I personally think 15 years old is a reasonable age of consent threshold, for male and females, with close age exemptions for teens a bit younger than that that get involved with each other (but no exception for adults >18 of any gender having sex with 14 y.o. of any gender).

    I was also reading how there also used to be a sickening acceptance among parts (operative word: parts) of the gay and lesbian communities of sex between teens and much older adults of the same gender, to the point where removing all age of consent laws for “biologically post-pubescence persons” was a formal platform thrown in human rights campaigns of the early 1970s.

  37. Andr L. February 27, 2016 at 8:28 am #

    Girls were not uncommonly married out (in disgracefully arranged marriages several times) at 16 or 15, but often the age of the male partner was a couple years older. It was just one of the despicable dynamics that keep women as inferior beings who couldn’t exist outside the domain of a male authority (father, who then shipped her off to a husband he (the father) approved). There is nothing good to feel about that era.

    Moreover, life expectancy was much lower back then. Surviving to age 60 was like surviving to 85 today. Those who survived the onslaught of child diseases (at a time when infant mortality was above 20% for ages 0-6) to reach puberty had just some 28-32 extra years, on average, of life ahead of them.

    Just because something used to be done in the past doesn’t mean it was necessarily right then, or even if it was right then, shouldn’t follow it is the right thing now. It might or might not be. Or does anybody think working 12h day, 7 days/week on backbreaking physically demanding and very dangerous jobs from age 13 after acquiring rudimentary literacy is a good model for society?

  38. andy February 27, 2016 at 8:50 am #

    @Opal I have noted double standards too. A boy being into teacher is almost a meme and people in causal discussion treat him almost as a lucky one if they get together. Meanwhile, a girl of same age being into man in his twenties is considered impossible and it is assumed she was vulnerable and weak. Which is illogical, because girls mature faster at that age and it is more common for men to be older in relationship. 17 years old being attracted into 24 years old without there being manipulation or coercion seem to be perfectly within what happens. 17 years old girls often find boys of their own age to be too much immature.

    And while in the past time older man could take advantage of younger girl by promising her marriage and life together and then leaving her with damaged reputation and problems for life, the society today is different. The risks are much lower for the girl today and she is not looking to get married as desperately they used to in the past.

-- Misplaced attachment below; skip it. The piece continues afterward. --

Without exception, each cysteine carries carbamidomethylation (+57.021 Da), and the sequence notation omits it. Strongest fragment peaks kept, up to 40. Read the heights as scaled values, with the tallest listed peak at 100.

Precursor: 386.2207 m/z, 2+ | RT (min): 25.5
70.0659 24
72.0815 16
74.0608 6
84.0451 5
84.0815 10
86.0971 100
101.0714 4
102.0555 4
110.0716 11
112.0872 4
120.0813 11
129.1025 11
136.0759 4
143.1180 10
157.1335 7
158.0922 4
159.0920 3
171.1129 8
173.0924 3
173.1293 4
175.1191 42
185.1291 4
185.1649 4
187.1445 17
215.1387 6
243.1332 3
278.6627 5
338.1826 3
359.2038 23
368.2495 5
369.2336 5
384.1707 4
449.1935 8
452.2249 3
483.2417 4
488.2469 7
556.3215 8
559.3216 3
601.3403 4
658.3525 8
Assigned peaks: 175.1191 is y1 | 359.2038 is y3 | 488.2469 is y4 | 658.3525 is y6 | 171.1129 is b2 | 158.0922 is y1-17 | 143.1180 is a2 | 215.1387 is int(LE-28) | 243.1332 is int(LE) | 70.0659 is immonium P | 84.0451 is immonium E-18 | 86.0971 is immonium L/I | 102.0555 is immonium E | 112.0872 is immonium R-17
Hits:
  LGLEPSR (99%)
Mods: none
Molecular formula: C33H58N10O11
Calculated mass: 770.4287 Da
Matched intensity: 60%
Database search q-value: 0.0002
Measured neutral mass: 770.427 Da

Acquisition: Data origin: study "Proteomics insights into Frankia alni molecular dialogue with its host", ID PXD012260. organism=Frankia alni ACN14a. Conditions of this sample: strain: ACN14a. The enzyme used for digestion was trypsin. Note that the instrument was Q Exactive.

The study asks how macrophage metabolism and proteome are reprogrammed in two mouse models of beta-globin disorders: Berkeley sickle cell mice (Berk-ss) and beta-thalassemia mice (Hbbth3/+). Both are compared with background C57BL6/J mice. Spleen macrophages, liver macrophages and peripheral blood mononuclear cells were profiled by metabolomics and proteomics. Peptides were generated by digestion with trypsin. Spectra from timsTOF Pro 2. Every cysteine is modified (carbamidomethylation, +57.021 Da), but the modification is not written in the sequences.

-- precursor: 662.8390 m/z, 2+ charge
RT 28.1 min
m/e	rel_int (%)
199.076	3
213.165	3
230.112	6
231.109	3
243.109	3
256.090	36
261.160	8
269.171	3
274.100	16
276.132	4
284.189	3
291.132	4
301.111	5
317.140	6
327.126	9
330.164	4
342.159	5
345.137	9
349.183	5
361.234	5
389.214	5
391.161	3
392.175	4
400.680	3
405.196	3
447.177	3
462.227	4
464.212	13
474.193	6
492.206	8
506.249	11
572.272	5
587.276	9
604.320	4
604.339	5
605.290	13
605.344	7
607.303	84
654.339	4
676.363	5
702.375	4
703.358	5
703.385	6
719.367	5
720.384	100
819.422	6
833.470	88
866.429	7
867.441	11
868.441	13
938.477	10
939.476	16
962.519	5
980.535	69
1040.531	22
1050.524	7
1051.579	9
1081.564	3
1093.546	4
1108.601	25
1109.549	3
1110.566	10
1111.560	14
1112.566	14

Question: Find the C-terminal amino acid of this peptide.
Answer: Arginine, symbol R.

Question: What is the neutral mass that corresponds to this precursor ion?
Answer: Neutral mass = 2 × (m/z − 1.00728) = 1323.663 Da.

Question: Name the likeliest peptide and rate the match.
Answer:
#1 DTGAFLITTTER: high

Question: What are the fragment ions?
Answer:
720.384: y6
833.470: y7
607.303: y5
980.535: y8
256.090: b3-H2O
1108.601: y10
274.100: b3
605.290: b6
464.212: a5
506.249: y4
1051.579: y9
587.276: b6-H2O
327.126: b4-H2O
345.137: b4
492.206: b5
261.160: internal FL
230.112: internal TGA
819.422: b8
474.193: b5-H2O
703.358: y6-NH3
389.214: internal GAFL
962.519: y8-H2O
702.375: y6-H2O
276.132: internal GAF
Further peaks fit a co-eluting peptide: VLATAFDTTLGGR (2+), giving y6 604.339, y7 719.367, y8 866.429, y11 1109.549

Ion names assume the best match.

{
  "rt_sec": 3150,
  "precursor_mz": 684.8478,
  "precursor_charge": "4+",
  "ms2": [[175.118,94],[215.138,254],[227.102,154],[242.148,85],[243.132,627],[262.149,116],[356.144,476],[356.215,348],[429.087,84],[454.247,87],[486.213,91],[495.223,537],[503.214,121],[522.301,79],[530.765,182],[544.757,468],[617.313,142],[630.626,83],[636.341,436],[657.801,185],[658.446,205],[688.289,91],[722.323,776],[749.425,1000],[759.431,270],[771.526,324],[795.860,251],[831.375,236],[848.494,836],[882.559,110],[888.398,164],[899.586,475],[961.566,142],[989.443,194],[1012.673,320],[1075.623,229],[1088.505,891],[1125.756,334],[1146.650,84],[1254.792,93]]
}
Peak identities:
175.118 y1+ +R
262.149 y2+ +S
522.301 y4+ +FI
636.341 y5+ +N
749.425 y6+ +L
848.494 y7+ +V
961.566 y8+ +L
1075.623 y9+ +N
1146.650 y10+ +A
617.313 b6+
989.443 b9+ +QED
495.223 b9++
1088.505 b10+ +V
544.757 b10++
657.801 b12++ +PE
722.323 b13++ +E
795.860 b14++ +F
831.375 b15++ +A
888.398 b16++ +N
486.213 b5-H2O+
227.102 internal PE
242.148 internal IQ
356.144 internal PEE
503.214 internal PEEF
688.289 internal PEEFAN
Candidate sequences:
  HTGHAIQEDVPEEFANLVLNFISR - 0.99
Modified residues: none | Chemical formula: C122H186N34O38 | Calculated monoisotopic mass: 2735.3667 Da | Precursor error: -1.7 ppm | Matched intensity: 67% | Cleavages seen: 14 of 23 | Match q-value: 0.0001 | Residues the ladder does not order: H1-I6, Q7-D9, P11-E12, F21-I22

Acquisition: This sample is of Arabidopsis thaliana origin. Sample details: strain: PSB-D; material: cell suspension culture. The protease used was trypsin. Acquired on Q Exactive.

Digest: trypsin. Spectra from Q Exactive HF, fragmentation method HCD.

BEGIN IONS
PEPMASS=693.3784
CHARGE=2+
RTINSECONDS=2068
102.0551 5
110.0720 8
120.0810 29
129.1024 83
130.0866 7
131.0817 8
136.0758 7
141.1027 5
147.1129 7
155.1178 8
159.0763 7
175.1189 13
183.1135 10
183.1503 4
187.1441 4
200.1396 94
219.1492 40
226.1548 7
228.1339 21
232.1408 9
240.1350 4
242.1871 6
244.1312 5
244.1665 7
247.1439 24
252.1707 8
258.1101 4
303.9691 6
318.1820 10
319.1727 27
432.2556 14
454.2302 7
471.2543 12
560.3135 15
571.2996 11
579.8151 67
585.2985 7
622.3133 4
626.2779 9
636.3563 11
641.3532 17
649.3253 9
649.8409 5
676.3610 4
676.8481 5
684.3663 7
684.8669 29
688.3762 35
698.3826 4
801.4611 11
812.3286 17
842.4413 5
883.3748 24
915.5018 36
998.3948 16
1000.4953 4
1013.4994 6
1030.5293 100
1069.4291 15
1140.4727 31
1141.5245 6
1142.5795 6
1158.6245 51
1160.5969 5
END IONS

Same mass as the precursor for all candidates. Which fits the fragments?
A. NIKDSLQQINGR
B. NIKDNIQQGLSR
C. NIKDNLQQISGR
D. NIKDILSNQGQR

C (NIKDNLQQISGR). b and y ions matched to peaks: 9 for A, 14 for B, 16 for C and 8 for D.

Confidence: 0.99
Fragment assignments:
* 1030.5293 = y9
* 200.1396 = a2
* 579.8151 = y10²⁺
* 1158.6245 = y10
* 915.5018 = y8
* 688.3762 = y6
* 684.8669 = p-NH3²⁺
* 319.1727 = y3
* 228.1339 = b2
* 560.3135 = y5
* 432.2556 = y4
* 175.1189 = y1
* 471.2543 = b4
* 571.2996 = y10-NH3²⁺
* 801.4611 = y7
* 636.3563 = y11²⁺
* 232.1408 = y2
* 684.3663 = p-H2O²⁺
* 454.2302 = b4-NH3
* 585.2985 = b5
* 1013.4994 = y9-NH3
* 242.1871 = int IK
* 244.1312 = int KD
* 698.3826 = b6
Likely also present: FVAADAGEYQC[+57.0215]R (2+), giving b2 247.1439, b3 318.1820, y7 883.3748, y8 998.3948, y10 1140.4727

Then again, while genuine feelings and relationships between various ages are possible, it is fully reasonable to expect the adult one to keep control over himself or herself. An adult should be able to not have sex with 14 yo he or she finds attractive or likes to talk with. An adult should be able to either move on or wait four years.

    @Catherine Caldwell-Harris Men harassing women and girls for sex is different matter entirely. What you describe is a consequence of men of your town having much higher social status back them and huge double standards for men and women in that town. I do not think it has all that much to do with age of consent.

  39. Matthew February 27, 2016 at 10:56 am #

    Abbott and Costello, imagine you’re 40 and she’s 10.


  40. Music guy February 27, 2016 at 1:17 pm #

    Here’s a list of just a few songs about 17 year olds:

    “And she won’t give up ’cause she’s seventeen
    She’s a frozen fire, she’s my one desire” – “Let’s Go” The Cars

    “She was only seventeen, seventeen, but she was sexy!” – “17” Rick James

    “Well she’s sexy and seventeen
    My little rock-roll queen acts a little bit obscene
    Gotta let off a little steam
    Dig that sound shake it around you’re mine, mine, mine” – “(She’s) Sexy + 17” Stray Cats

    The Winger song someone mentioned above (“Seventeen” – “She’s only seventeen.
    Daddy says she’s too young, but she’s old enough for me”)

    In “Paradise By The Dashboard Lights”, Meatloaf talks about both of them being barely 17 and barely dressed.

    So there’s a lot of songs about 17 year olds. 🙂 In reality, probably because it’s easier to work the 3 syllables into a verse than 2 (18, 19).

  41. David (Dhewco) February 27, 2016 at 2:48 pm #